Recording Equipment Help Please

Discussion in 'Recording/Live Sound' started by ChrisP, Oct 19, 2004.


  1. ChrisP

    ChrisP Member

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    MY PEOPLE

    I'm a recording neophyte.

    A friend of mine is about to buy the following gear to set up a small recording studio in his house.

    Your thoughts on his choices would be appreciated!


    Boss BR-1600CD Multitrack Digital Recorder
    Yamaha DD55 Digital Drum Pad plus the power adapter (sold separate)
    Studio Bonus Bundle B (Speaker Monitors, MXL vocal mic with shock mount/stand/cable
    CAD 6" Flexible Pop Filter (round screen that goes in front of mic)
    AKG Headphones
    John Pearse Ol' Reliable 6-string capo (old type with screw. still very popular in bluegrass)
    John Pearse 700M Bronze Acoustic Strings (4 sets) (GREAT STRINGS)

    All for $1951.07 (free shipping)
     
  2. enharmonic

    enharmonic Old Growth Gold Supporting Member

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    That looks like a nice little scratch pad for musical ideas he's got there....but if he's even remotely serious about trying to be a recording studio though, he just pissed away 2 grand.

    Recording gear gets real expensive, real fast. Granted, the technology available today is 10 to 20 times more powerful that what was available just 10=12 years ago...but what I mean by that is you can now do with a $30-50,000 investment what you couldn't do without a $250-300,000 room just a few short years ago.

    If I was on a tight budget, I'd go with a Metric Halo ULN-2 + DSP, a Studio Projects LDC, and pro-Tools LE. He could probably get these things for about $2500. He'd still need monitors though.

    Recording is a wonderful experience once you get through the big learning curves. Best of luck to your friend. :dude
     
  3. jackaroo

    jackaroo Member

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    Don't do it.

    Learn pro tools and get a beefy computer based rig. These all in one, machines your friend is looking at are really not the way to go. You're friend will be trapped in that box and will have no way out other than....selling it at a huge loss and buying- drumroll please...that's right! Pro tools and a computer. So save a step and just get into the pro tools world sooner rather than later. Measure twice...cut once.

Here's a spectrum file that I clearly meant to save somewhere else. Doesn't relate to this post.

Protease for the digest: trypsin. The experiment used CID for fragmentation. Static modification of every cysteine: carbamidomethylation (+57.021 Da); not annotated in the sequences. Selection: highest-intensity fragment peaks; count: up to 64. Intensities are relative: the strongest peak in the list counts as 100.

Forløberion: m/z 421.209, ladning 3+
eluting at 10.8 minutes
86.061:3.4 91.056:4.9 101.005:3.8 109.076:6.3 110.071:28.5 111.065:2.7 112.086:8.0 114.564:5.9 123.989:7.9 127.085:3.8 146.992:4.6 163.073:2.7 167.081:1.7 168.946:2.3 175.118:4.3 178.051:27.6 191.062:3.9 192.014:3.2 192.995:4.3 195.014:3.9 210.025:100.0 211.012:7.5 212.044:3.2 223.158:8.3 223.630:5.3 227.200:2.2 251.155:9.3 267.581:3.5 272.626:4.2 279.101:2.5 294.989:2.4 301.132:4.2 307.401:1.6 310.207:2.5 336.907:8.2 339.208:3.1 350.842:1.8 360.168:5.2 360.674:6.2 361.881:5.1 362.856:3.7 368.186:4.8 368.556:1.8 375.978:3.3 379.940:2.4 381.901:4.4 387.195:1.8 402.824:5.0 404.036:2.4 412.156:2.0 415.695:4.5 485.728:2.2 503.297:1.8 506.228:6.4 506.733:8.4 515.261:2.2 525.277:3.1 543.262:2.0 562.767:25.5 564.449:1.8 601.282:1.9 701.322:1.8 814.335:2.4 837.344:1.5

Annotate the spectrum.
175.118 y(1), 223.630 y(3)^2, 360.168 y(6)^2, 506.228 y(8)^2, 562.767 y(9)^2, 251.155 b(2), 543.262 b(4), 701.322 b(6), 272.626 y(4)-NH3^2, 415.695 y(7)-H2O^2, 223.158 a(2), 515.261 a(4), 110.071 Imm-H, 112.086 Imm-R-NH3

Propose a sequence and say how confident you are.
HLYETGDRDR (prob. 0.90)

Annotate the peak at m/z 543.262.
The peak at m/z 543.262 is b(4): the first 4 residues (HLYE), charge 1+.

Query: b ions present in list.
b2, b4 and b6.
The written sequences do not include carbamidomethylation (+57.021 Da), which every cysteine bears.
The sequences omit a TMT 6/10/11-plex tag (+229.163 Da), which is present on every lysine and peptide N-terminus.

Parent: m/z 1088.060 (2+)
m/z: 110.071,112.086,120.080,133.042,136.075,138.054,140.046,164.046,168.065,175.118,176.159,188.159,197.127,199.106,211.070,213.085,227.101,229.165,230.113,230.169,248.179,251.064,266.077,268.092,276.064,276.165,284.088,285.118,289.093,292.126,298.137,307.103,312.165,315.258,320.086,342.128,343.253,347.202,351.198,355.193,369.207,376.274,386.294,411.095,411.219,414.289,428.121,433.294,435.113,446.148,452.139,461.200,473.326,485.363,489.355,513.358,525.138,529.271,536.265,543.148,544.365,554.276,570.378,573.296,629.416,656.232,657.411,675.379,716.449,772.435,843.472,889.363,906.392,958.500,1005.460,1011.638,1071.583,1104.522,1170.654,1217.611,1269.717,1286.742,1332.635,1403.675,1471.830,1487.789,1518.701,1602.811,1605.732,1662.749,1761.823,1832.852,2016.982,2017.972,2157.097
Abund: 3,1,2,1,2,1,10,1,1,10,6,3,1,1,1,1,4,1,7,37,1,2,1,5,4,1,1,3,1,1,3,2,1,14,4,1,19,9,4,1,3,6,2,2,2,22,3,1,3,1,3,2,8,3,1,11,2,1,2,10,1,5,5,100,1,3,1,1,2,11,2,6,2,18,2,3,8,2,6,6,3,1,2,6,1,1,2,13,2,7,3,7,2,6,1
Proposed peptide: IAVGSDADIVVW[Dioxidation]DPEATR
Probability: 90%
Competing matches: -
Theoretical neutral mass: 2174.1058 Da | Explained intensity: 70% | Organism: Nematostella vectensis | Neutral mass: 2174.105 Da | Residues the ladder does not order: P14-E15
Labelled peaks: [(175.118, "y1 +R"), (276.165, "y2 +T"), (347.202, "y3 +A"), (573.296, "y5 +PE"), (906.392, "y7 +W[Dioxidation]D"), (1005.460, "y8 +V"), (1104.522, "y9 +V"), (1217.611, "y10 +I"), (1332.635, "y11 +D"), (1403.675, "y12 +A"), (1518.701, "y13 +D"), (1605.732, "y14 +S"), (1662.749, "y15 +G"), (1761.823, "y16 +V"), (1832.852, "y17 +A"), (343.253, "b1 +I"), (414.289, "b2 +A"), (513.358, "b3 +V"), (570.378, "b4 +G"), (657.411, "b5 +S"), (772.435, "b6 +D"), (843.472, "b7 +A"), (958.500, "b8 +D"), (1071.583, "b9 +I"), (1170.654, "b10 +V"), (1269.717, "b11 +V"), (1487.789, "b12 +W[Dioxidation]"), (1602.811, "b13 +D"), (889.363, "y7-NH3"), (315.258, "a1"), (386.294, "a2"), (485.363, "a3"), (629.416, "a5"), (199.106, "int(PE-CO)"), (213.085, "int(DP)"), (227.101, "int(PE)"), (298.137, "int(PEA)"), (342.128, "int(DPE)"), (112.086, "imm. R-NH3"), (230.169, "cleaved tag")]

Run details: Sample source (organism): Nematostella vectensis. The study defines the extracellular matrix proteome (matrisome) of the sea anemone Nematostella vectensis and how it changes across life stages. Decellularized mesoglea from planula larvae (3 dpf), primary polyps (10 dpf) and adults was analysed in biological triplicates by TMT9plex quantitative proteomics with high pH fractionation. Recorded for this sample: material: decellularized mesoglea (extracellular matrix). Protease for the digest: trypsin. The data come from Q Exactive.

Seriously. Get pro tools LE, some plugins and a mic or two and your buddy should be golden. Plus the skill of being able to operate pro tools is great because you can go other places and use their system (for tracking drums or a string section) and bring stuff back to the budget /project room and do synth and vocal ODs for free. And the skill is salable one...meaning your friend or you can sell your abilities on that system as an operator...you just can't do these things with a br 1600.

    good luck,

    Jack
     
  4. ChrisP

    ChrisP Member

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    thanks for the responses, i've passed them on to him.
     
  5. Rich T Fingers

    Rich T Fingers Member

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  6. jackaroo

    jackaroo Member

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    True enough, yes they are making computers faster and faster. That doesn't make the slower computer obsolete. My freinds have old and new pt rigs and the old ones are great too. The main thing is this- the skill of operating the system is tranferable as are the files and...bottom line even an old pro tools rig kicks ass on one of these roland/korg machines. So while technically a computer is going to become obsolete, it's not the same as being limited to one at best pro-sumer machine. I think your splitting hairs. I stand by what I've said.
     
  7. MichaelK

    MichaelK Member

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    >> That doesn't make the slower computer obsolete. My freinds have old and new pt rigs and the old ones are great too. The main thing is this- the skill of operating the system is tranferable as are the files...

    Exactly so.